If you could travel from world to world, from star to star, out into the gulfs of intergalactic space, you'd move away from the warmth of the stars into the vast and cold depths of the void. Better pack a sweater, it's going to get cold.
But, how cold? How cold is space?
Unlike your house, car, or swimming pool, the vacuum of space has no temperature. It's only when you put a thing in space, like a rock, or an astronaut, that you can measure temperature.
Remember there are three ways that heat can transfer: conduction, convection, and radiation.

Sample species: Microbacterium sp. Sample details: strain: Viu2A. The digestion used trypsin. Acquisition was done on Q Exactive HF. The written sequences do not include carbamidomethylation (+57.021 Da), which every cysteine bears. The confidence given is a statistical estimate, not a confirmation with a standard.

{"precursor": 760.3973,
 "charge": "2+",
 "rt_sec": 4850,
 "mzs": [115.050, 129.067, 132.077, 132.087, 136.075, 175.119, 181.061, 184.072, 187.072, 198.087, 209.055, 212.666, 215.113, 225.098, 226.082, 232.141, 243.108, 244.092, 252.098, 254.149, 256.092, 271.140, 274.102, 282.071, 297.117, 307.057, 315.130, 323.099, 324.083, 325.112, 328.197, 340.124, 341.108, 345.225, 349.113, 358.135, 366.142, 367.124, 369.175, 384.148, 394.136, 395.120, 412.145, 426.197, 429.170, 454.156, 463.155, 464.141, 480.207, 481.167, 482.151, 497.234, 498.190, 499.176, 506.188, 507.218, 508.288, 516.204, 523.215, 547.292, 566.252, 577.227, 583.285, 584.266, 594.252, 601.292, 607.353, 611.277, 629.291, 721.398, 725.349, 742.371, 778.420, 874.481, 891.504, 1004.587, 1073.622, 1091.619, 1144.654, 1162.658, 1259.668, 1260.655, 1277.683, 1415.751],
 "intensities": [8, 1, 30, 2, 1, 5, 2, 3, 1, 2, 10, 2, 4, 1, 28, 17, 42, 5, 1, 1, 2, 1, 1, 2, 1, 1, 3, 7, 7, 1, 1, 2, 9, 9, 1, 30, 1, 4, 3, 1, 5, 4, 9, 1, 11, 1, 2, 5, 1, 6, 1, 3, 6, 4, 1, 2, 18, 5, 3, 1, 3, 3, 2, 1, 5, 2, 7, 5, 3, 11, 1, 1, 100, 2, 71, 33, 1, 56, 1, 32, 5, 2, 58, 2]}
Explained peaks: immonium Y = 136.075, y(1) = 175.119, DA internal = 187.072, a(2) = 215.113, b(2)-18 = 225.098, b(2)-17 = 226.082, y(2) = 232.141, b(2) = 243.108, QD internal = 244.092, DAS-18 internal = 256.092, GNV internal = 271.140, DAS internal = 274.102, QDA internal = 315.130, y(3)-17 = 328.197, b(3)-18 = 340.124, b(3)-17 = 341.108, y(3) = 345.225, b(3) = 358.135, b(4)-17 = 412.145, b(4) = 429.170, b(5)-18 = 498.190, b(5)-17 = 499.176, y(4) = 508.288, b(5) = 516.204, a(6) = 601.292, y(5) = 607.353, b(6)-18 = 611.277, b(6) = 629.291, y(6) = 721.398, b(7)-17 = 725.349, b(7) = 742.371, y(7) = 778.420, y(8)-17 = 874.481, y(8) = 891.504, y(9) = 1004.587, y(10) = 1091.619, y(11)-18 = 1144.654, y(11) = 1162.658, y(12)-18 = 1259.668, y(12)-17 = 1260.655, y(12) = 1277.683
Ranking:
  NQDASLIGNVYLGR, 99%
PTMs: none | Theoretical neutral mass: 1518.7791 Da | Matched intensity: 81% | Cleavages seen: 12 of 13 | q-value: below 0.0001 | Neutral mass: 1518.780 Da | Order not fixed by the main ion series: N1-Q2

Heat up one side of a metal bar, and the other side will get hot too; that's conduction. Circulating air can transfer heat from one side of the room to another; that's convection. But out in the vacuum of space, the only way heat can transfer is radiation.
Photons of energy get absorbed by an object, warming it up. At the same time, photons are radiating away.
If the object is absorbing more photons than it emits, it heats up. And if it emits more photons than it absorbs, it cools down.
There is a theoretical point at which you can't extract any more energy from an object, this minimum possible temperature is absolute zero.